My friend and Open Assembly (OA) Advisor Steve Rader was furloughed during the recent government shutdown. Steve is the Deputy Director of NASA’s Center of Excellence for Collaborative Innovation (CoECI), a founding member of our Collective, and a guy who’s helped bring open tools like crowdsourcing and a gig mindset to government organizations. Steve has helped a lot of difficult problems get solved at NASA, works closely with us, and with the Laboratory for Innovation Science at Harvard(LISH). When it comes to great ideas and problem solving, Steve’s the guy.
Steve wasn’t allowed to access his work computer during the shutdown and didn’t want to sit around and do nothing. So he put out a Facebook post asking people for ideas. The invites came rolling in. Two of the coolest he took part in, aside from growing a beard which wasn’t really an invite, were hatchet throwing—Steve says it’s a thing—and spending time with airplane spotters. You know, the people that track the movement of aircraft as a hobby.
Steve was blown away by the enthusiasm he found within this small community of “spotters” of probably not much more than a few thousand people across the US. The spotters are a tight-knit group bonded together by common interests, eager to share knowledge, skill, information and expertise with each other. Steve told me the spotters reminded him of the communities he’s found on crowdsourcing platforms. “It’s about accessing passion,” he says. “Gig and crowdsourcing platforms are, essentially, communities of people that are passionate about what they do. They share a common goal and support each other in their learning. And platforms make these communities of passion accessible for large and small businesses to tap.”
I find Steve’s insights exciting, because I’ve seen the complex problems that have been easily solved by these passionate communities of gig workers. (Faster DNA sequencing, for example, or better security in the TSA line.) They’re also timely, because creating a community of passion is exactly what we did last week at OA when we launched the Collective, a community of CEOs, Harvard Scholars, and executive level leaders who are passionate about and share the common goal of changing the paradigm and mindset of how people work. Together, our focus is to co-create and build the foundation for the future of work. Every person on the kickoff call spoke honestly, thoughtfully, and transparently about their work, their struggles, their goals.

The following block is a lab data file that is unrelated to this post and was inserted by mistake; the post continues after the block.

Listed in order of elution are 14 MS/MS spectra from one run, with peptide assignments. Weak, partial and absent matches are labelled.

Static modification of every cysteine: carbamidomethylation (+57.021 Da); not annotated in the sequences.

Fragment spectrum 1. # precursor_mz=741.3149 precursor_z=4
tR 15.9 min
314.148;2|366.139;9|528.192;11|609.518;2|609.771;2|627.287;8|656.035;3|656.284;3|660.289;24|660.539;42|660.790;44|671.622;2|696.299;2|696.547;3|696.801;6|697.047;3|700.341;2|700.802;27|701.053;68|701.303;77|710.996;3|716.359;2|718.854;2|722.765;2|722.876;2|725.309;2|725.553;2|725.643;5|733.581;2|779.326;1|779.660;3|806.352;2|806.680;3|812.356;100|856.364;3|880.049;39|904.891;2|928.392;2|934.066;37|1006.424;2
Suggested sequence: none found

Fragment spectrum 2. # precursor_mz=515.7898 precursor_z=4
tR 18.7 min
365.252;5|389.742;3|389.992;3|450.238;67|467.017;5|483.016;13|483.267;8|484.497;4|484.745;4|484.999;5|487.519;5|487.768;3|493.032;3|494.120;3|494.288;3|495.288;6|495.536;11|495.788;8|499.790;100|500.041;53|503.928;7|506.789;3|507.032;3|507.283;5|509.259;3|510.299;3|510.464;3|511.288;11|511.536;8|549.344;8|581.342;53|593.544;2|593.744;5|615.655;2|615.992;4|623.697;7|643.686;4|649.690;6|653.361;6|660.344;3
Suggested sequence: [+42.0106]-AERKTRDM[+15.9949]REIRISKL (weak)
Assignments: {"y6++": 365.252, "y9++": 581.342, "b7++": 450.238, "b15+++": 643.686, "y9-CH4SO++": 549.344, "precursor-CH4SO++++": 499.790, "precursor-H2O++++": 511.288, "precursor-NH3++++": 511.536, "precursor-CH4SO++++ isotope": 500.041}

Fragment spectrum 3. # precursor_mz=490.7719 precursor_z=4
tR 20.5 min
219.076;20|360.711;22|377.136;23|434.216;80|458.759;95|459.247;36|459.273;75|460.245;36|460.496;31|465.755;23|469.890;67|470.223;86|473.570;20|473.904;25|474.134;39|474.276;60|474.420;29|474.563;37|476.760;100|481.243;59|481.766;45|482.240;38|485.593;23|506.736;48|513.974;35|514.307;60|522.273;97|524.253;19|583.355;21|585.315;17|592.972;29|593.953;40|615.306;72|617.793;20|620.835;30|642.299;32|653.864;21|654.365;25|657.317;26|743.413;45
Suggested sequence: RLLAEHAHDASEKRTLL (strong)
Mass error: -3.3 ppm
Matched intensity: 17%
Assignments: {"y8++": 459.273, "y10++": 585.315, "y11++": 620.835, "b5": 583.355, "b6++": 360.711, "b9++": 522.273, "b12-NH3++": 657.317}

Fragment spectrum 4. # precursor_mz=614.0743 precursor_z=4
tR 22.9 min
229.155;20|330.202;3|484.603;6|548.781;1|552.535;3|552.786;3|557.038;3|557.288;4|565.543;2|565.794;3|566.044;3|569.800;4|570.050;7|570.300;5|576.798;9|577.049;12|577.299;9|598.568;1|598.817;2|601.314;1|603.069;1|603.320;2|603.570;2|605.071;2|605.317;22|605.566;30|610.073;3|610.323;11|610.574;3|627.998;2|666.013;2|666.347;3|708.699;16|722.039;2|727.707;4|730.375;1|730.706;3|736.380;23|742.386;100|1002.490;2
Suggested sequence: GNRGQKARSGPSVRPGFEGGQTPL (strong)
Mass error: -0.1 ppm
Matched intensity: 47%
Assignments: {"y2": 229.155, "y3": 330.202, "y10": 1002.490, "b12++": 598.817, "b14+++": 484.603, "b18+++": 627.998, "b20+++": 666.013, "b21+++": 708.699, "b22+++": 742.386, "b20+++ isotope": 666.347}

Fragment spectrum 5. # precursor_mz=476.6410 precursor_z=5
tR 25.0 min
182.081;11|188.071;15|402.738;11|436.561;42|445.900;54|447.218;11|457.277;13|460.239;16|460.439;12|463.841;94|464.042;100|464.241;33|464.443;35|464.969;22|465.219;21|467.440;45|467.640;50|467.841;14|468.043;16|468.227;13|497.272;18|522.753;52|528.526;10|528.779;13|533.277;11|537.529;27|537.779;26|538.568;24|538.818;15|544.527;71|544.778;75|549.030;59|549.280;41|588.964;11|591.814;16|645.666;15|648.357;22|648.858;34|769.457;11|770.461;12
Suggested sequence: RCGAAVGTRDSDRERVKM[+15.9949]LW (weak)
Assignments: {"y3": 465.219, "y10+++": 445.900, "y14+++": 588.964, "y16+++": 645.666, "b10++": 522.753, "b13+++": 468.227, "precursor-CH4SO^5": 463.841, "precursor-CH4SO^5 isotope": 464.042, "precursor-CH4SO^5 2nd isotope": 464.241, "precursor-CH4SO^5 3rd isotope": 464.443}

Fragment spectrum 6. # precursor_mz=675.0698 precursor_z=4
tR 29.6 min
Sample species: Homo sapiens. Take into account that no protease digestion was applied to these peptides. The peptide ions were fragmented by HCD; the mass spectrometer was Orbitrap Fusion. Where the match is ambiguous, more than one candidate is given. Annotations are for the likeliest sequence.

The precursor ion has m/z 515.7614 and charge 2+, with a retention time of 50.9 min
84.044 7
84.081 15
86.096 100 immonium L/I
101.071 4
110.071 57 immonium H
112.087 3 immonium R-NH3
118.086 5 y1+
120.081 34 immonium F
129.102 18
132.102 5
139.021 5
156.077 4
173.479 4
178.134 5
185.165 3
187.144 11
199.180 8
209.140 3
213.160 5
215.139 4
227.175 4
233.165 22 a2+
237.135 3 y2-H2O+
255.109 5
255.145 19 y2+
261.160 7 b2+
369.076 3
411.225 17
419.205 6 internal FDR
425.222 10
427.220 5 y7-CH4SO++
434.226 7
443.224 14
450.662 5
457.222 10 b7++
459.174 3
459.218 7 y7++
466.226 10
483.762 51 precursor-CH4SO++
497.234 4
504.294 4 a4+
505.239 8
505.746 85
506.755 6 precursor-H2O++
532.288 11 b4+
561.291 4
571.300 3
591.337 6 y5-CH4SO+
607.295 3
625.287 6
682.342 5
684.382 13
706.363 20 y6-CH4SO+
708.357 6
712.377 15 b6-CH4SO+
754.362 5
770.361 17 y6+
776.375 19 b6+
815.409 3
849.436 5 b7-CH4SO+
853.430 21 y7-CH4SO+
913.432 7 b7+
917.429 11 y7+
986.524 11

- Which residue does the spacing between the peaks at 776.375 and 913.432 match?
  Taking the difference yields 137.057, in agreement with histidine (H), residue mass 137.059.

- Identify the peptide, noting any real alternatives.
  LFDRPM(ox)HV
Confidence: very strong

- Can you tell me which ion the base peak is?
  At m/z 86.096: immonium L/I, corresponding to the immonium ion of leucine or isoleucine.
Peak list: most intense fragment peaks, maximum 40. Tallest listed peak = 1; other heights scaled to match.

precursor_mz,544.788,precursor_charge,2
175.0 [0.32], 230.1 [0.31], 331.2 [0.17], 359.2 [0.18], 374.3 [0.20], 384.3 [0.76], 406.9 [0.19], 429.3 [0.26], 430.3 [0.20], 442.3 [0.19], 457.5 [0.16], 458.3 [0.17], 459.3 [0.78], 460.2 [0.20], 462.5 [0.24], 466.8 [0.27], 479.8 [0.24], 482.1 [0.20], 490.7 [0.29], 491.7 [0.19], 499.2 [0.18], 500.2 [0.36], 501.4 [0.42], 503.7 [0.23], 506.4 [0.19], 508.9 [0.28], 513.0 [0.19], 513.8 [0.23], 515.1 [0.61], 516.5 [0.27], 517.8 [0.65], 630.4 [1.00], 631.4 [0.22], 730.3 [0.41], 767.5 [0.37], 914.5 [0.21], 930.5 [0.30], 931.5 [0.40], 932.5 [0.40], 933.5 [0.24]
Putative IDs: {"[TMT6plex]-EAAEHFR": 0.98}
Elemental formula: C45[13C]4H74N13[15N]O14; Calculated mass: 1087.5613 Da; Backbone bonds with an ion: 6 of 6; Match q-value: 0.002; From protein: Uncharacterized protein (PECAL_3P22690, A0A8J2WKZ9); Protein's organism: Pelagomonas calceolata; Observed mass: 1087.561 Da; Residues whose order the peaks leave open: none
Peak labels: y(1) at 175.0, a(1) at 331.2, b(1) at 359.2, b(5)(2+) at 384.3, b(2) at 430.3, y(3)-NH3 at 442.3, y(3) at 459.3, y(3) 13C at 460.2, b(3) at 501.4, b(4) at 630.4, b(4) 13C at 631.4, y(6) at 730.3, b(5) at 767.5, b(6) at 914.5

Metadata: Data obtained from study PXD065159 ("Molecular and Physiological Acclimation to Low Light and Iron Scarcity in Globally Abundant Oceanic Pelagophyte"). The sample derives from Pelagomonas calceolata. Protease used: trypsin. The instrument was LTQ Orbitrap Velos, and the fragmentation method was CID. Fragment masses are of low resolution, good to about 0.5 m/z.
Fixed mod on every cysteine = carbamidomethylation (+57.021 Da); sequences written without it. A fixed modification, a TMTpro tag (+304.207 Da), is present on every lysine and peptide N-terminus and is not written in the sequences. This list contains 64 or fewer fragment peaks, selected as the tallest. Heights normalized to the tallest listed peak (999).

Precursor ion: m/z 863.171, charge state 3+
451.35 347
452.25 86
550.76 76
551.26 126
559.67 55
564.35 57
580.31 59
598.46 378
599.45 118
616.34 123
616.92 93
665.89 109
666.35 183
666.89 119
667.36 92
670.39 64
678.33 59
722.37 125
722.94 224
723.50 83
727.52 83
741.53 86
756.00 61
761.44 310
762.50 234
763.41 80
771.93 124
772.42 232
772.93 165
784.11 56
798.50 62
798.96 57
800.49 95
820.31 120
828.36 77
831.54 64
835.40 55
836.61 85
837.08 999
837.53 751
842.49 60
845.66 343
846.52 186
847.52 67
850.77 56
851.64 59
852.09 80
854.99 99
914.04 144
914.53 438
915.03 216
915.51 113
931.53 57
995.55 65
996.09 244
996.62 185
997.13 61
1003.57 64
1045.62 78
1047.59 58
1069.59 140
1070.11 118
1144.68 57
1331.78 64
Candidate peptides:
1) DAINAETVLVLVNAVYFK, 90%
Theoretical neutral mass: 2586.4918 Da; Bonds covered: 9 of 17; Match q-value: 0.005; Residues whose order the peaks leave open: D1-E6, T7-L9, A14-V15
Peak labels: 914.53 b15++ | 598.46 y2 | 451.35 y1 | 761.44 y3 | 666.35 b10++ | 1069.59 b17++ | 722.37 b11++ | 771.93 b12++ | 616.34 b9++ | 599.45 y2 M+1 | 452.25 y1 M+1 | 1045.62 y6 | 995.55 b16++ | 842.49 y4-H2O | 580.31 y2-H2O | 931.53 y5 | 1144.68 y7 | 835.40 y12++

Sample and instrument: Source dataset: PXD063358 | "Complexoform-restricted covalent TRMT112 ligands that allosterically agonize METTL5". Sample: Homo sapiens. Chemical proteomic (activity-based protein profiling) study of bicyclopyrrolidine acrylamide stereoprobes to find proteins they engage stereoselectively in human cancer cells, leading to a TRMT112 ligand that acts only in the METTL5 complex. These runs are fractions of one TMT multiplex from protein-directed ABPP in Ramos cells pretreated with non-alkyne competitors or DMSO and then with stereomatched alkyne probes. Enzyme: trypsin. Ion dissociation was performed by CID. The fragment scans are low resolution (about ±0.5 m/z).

I’m convinced that developing passionate communities, like the Collective, and like the communities of gig workers offering their talents on digital platforms, will be essential as we move into the future of work.
For the past 20 or so years, marketers have focused on developing influencer programs that highlight one person, or a select group of individuals, that represents a common goal, interest, or lifestyle. Now that focus has shifted to communities. People want to participate. They want to contribute. Most importantly, they want to belong.
People are seeking real community, real connection. They want to receive and share knowledge, skill, information and expertise with each other. What I see is that the future of work and the gig economy isn’t about icons, or one person, or influencer programs. The future of work is about real, authentic community. Real connection. Real relationships. Built on trust. And that’s the goal of the Collective, as we co-create the future of work—to create a community that is real, transparent, authentic and sustainable.
Editor’s note: This article originally appeared on Forbes.